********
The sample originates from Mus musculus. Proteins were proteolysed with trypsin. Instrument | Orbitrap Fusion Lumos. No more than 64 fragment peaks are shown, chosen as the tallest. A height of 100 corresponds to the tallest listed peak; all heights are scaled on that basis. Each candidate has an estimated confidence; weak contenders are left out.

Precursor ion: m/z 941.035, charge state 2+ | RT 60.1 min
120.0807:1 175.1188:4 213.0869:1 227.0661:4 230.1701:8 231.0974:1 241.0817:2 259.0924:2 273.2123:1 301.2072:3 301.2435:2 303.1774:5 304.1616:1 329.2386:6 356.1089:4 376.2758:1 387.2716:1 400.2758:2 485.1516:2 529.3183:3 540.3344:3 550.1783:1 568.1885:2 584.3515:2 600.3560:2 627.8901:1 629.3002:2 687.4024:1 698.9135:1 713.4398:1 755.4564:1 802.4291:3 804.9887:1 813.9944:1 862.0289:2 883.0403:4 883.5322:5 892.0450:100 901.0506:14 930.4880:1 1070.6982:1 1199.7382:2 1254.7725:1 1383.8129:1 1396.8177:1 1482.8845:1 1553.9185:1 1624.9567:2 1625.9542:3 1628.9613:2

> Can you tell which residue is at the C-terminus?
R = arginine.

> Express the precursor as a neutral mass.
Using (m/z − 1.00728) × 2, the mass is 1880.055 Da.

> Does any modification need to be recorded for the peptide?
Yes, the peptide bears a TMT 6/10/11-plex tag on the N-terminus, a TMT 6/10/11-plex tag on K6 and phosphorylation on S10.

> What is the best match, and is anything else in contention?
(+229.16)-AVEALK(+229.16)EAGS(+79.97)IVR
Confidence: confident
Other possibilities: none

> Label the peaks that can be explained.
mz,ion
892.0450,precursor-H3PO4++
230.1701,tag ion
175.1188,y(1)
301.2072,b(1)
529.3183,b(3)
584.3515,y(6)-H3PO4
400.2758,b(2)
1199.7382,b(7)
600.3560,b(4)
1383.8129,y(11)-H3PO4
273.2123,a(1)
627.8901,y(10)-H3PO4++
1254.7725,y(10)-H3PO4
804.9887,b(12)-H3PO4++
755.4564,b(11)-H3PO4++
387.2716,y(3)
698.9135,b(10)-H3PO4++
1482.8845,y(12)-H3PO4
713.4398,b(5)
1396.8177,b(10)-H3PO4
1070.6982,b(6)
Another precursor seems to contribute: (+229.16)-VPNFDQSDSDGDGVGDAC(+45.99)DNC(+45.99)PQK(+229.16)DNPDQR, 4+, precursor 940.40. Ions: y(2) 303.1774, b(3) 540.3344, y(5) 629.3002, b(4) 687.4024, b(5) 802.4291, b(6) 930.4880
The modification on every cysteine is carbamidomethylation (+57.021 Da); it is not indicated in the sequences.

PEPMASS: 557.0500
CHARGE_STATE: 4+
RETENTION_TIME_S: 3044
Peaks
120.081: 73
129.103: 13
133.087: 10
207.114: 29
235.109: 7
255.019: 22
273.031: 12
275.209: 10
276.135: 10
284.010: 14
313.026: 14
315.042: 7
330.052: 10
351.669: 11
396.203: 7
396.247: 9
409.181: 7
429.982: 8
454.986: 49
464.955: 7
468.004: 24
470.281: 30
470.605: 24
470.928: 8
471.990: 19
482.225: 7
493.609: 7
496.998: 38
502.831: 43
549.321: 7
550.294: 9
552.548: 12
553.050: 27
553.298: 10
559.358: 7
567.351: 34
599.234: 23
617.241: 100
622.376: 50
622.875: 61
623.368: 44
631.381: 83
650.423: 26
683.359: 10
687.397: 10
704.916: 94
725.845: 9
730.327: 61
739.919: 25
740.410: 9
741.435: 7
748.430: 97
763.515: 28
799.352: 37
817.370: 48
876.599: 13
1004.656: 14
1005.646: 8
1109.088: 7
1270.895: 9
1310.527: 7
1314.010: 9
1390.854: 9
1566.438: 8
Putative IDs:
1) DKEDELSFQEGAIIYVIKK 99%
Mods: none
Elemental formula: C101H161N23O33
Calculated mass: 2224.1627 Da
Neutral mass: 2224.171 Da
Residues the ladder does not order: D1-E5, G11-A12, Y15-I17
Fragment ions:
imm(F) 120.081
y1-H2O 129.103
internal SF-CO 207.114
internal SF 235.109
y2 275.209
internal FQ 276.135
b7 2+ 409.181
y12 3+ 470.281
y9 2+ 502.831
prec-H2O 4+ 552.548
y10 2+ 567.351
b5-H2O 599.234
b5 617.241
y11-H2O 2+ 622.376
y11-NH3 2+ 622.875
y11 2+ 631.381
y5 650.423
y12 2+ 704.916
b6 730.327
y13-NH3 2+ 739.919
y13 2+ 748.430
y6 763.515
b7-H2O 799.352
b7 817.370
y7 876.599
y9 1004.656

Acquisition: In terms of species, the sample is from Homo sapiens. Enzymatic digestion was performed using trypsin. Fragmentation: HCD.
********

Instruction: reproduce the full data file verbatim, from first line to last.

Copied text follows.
The sample originates from Mus musculus. Proteins were proteolysed with trypsin. Instrument | Orbitrap Fusion Lumos. No more than 64 fragment peaks are shown, chosen as the tallest. A height of 100 corresponds to the tallest listed peak; all heights are scaled on that basis. Each candidate has an estimated confidence; weak contenders are left out.

Precursor ion: m/z 941.035, charge state 2+ | RT 60.1 min
120.0807:1 175.1188:4 213.0869:1 227.0661:4 230.1701:8 231.0974:1 241.0817:2 259.0924:2 273.2123:1 301.2072:3 301.2435:2 303.1774:5 304.1616:1 329.2386:6 356.1089:4 376.2758:1 387.2716:1 400.2758:2 485.1516:2 529.3183:3 540.3344:3 550.1783:1 568.1885:2 584.3515:2 600.3560:2 627.8901:1 629.3002:2 687.4024:1 698.9135:1 713.4398:1 755.4564:1 802.4291:3 804.9887:1 813.9944:1 862.0289:2 883.0403:4 883.5322:5 892.0450:100 901.0506:14 930.4880:1 1070.6982:1 1199.7382:2 1254.7725:1 1383.8129:1 1396.8177:1 1482.8845:1 1553.9185:1 1624.9567:2 1625.9542:3 1628.9613:2

> Can you tell which residue is at the C-terminus?
R = arginine.

> Express the precursor as a neutral mass.
Using (m/z − 1.00728) × 2, the mass is 1880.055 Da.

> Does any modification need to be recorded for the peptide?
Yes, the peptide bears a TMT 6/10/11-plex tag on the N-terminus, a TMT 6/10/11-plex tag on K6 and phosphorylation on S10.

> What is the best match, and is anything else in contention?
(+229.16)-AVEALK(+229.16)EAGS(+79.97)IVR
Confidence: confident
Other possibilities: none

> Label the peaks that can be explained.
mz,ion
892.0450,precursor-H3PO4++
230.1701,tag ion
175.1188,y(1)
301.2072,b(1)
529.3183,b(3)
584.3515,y(6)-H3PO4
400.2758,b(2)
1199.7382,b(7)
600.3560,b(4)
1383.8129,y(11)-H3PO4
273.2123,a(1)
627.8901,y(10)-H3PO4++
1254.7725,y(10)-H3PO4
804.9887,b(12)-H3PO4++
755.4564,b(11)-H3PO4++
387.2716,y(3)
698.9135,b(10)-H3PO4++
1482.8845,y(12)-H3PO4
713.4398,b(5)
1396.8177,b(10)-H3PO4
1070.6982,b(6)
Another precursor seems to contribute: (+229.16)-VPNFDQSDSDGDGVGDAC(+45.99)DNC(+45.99)PQK(+229.16)DNPDQR, 4+, precursor 940.40. Ions: y(2) 303.1774, b(3) 540.3344, y(5) 629.3002, b(4) 687.4024, b(5) 802.4291, b(6) 930.4880
The modification on every cysteine is carbamidomethylation (+57.021 Da); it is not indicated in the sequences.

PEPMASS: 557.0500
CHARGE_STATE: 4+
RETENTION_TIME_S: 3044
Peaks
120.081: 73
129.103: 13
133.087: 10
207.114: 29
235.109: 7
255.019: 22
273.031: 12
275.209: 10
276.135: 10
284.010: 14
313.026: 14
315.042: 7
330.052: 10
351.669: 11
396.203: 7
396.247: 9
409.181: 7
429.982: 8
454.986: 49
464.955: 7
468.004: 24
470.281: 30
470.605: 24
470.928: 8
471.990: 19
482.225: 7
493.609: 7
496.998: 38
502.831: 43
549.321: 7
550.294: 9
552.548: 12
553.050: 27
553.298: 10
559.358: 7
567.351: 34
599.234: 23
617.241: 100
622.376: 50
622.875: 61
623.368: 44
631.381: 83
650.423: 26
683.359: 10
687.397: 10
704.916: 94
725.845: 9
730.327: 61
739.919: 25
740.410: 9
741.435: 7
748.430: 97
763.515: 28
799.352: 37
817.370: 48
876.599: 13
1004.656: 14
1005.646: 8
1109.088: 7
1270.895: 9
1310.527: 7
1314.010: 9
1390.854: 9
1566.438: 8
Putative IDs:
1) DKEDELSFQEGAIIYVIKK 99%
Mods: none
Elemental formula: C101H161N23O33
Calculated mass: 2224.1627 Da
Neutral mass: 2224.171 Da
Residues the ladder does not order: D1-E5, G11-A12, Y15-I17
Fragment ions:
imm(F) 120.081
y1-H2O 129.103
internal SF-CO 207.114
internal SF 235.109
y2 275.209
internal FQ 276.135
b7 2+ 409.181
y12 3+ 470.281
y9 2+ 502.831
prec-H2O 4+ 552.548
y10 2+ 567.351
b5-H2O 599.234
b5 617.241
y11-H2O 2+ 622.376
y11-NH3 2+ 622.875
y11 2+ 631.381
y5 650.423
y12 2+ 704.916
b6 730.327
y13-NH3 2+ 739.919
y13 2+ 748.430
y6 763.515
b7-H2O 799.352
b7 817.370
y7 876.599
y9 1004.656

Acquisition: In terms of species, the sample is from Homo sapiens. Enzymatic digestion was performed using trypsin. Fragmentation: HCD.